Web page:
Jo Cavellero retired in 1990 and Curator Mary Lettner was appointed interim curator in 1991 and under her inspired direction the Museum made contact with textile artists and quilting groups, including the Almonte Crazy Quilters. Many successful shows were held, which raised the image of the Museum locally and across Canada. Kelly Baatnes succeeded Mary in 2006 and Michael Rikley-Lancaster became curator in 2007. Michael was the first fully qualified curator employed by the Museum. This is now a requirement of the Province of Ontario which the Museum was able to meet because of the generous financial assistance of the Town of Almonte.

Exhibitions by textile organizations and individual artists were very well received by the public, and soon required additional floor space. Access between the former office building and the warehouse was greatly improved when a group of volunteers led by Gunnar Laatunan created a passage way through the double masonry wall between the former office building and the warehouse. Soon after a contract was let to replace a major portion of the wooden floor and at a later date the balance of the lower floor was replaced with concrete. With funding from the Rosamond family this section was developed and became known as the Norah Rosamond Hughes Gallery dedicated to her memory. It now houses special exhibitions and opening receptions for various events.

Volunteers working under the direction of the Building Committee, headed by Herb Pragnell, and funding raised by raffles and events by the Friends, improvements have continued over a 30 year period. Meanwhile, the Museum’s permanent and temporary displays have achieved an outstanding reputation for the quality and diversity of its displays. In addition, the building renovations are nearing completion with heating and central air conditioning now installed in all areas of the building thanks to the generous support of Provincial and Federal grants. Meanwhile, the quality and diversity of the displays, both temporary and permanent, are of a very high standard.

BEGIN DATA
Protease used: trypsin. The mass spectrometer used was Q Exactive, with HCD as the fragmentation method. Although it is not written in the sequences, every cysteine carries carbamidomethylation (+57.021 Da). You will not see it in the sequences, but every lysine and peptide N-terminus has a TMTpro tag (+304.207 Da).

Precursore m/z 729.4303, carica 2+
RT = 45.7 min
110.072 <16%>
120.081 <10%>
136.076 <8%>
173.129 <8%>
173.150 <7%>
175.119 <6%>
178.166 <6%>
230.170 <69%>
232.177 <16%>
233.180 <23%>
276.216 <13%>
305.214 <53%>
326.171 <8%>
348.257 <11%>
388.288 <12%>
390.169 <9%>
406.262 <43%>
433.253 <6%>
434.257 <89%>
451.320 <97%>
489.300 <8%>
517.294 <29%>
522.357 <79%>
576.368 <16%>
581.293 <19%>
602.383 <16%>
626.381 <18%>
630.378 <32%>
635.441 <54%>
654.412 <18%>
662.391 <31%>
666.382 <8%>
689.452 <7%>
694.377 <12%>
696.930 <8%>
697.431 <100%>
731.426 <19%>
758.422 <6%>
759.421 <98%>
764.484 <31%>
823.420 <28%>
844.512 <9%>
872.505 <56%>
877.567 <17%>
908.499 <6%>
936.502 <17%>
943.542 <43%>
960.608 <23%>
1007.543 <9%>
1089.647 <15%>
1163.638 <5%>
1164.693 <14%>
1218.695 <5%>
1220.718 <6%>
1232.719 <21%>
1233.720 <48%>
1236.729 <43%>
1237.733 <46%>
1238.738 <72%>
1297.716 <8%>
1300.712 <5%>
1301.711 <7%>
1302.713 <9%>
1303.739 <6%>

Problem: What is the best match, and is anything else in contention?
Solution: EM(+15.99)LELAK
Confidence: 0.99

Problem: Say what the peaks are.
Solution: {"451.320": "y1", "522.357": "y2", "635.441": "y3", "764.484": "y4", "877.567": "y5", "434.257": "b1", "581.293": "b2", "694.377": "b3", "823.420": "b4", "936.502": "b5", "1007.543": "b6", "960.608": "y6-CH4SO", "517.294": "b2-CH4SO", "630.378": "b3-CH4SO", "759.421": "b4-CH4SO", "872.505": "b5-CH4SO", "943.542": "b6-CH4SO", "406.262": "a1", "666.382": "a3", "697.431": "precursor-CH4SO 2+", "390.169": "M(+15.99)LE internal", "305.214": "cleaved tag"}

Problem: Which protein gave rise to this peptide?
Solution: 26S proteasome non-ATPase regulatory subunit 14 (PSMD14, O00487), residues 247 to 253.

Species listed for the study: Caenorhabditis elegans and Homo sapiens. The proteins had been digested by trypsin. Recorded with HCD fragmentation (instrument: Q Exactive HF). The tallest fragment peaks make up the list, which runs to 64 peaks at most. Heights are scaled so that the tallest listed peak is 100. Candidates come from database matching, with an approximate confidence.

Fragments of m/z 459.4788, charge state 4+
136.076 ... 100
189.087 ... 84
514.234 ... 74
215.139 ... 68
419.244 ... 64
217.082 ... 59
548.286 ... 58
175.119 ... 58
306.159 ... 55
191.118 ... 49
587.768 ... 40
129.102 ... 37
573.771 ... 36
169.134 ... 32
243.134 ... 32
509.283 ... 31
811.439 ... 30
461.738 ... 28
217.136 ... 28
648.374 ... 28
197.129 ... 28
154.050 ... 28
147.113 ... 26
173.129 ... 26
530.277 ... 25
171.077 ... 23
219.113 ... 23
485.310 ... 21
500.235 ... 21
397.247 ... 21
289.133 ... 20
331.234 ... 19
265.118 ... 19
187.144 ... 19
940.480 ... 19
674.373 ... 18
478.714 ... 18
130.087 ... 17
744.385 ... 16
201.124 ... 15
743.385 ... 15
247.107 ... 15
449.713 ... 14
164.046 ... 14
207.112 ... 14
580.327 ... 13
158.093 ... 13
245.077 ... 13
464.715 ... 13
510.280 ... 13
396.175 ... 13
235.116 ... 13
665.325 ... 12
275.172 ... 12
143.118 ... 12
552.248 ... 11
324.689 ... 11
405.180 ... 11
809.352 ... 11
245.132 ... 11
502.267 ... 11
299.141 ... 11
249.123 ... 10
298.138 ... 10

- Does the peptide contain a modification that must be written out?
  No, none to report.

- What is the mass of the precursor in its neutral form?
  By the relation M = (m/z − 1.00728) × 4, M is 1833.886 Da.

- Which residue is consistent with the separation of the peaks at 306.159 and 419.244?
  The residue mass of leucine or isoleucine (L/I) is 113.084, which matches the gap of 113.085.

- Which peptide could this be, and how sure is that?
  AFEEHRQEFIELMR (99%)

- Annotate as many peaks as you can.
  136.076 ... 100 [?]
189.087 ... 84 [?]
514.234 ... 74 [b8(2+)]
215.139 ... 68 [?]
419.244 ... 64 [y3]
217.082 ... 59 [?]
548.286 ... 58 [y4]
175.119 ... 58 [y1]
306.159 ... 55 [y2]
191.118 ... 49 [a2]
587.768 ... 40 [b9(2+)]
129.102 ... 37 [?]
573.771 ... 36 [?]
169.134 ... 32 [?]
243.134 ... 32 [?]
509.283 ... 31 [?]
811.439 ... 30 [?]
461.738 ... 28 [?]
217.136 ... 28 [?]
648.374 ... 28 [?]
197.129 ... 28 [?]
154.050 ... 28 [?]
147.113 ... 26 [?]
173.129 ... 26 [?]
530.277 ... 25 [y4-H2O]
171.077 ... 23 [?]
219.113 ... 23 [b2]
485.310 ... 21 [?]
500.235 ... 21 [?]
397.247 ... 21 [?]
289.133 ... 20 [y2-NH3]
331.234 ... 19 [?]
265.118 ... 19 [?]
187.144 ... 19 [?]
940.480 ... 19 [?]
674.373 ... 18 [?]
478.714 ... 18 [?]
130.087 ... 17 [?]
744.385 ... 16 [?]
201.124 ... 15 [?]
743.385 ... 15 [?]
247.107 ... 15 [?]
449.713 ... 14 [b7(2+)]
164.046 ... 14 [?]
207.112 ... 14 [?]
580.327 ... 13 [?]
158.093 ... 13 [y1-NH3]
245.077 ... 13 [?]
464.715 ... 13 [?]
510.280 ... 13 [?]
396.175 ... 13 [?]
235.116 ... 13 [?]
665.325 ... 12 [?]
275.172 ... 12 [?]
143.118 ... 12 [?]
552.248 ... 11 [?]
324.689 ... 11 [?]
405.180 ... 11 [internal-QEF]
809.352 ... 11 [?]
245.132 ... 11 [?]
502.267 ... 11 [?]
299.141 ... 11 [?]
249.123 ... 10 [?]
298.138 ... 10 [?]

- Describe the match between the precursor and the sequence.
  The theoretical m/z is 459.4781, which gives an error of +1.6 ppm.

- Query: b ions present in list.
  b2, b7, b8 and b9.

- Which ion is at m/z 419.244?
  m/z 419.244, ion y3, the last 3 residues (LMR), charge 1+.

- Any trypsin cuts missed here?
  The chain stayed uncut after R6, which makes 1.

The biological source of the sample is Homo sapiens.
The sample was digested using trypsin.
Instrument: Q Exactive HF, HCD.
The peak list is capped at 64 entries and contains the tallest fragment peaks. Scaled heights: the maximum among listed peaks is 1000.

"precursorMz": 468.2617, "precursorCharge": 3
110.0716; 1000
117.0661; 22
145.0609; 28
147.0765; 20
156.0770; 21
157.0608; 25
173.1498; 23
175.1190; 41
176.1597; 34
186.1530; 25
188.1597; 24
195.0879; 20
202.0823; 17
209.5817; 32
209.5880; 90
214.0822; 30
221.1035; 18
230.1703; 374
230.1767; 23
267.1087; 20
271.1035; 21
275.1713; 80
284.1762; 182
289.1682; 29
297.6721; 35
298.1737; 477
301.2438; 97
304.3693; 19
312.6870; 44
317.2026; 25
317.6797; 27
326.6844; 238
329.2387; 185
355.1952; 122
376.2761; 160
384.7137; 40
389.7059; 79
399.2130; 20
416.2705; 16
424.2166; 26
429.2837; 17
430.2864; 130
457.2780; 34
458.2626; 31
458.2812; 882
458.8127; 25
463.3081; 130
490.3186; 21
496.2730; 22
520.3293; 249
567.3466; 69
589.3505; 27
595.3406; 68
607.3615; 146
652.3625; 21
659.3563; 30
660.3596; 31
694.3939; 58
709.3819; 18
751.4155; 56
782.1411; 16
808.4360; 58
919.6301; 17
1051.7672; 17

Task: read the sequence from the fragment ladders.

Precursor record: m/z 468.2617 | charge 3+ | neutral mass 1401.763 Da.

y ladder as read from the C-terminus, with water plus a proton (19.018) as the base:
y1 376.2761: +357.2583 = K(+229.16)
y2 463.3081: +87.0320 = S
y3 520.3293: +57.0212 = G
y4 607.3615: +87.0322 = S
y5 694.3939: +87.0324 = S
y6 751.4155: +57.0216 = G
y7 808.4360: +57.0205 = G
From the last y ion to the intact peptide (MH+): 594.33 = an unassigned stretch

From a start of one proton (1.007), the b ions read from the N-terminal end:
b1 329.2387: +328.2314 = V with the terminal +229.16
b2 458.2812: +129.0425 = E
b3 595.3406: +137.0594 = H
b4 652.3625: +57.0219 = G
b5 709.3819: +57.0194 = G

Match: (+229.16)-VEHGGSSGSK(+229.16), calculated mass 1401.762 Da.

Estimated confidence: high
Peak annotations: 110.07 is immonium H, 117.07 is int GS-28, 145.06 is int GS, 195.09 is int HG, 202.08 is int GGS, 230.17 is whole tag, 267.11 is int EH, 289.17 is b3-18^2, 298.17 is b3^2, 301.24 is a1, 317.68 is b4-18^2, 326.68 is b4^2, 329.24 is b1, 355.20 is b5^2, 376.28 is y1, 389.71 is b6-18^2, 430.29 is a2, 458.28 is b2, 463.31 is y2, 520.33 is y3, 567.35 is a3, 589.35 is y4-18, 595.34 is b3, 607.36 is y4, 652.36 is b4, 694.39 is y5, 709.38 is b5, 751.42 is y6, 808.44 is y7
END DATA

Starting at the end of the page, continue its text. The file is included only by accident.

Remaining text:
The former Rosamond Woolen Mill was declared a National Historic Site in 1990 by the Historical Sites Board of the Canadian Government in recognition of its key role in the industrial development of Canada.

Every effort is being made to publicize the programs of the Museum. With the help of volunteer writers and the computer work of Jack Falt, a newsletter was established and continues to be produced on a quarterly basis. News releases are submitted to local newspapers publicizing Museum events. A book Our Past Is Looming was published in 2010 which incorporated the work of several local authors writing about the history of the textile industry in Almonte. This publication has been well received and is available for sale in the Museum’s gift shop and local book stores.

The support of the public is essential to the continuing success of the Museum. Interested individuals and organizations are invited to make tax deductible financial donations. Special recognition plaques are available and gifts are acknowledged. Interested individuals are invited to become members which entitles them to free admission to the Museum and opening receptions.

The museum is open daily from Tuesday to Saturday at 3 Rosamond Street East, Almonte, Ontario. For information call 613-256-3754, email info@mvtm.ca or go on line at www.mvtm.ca.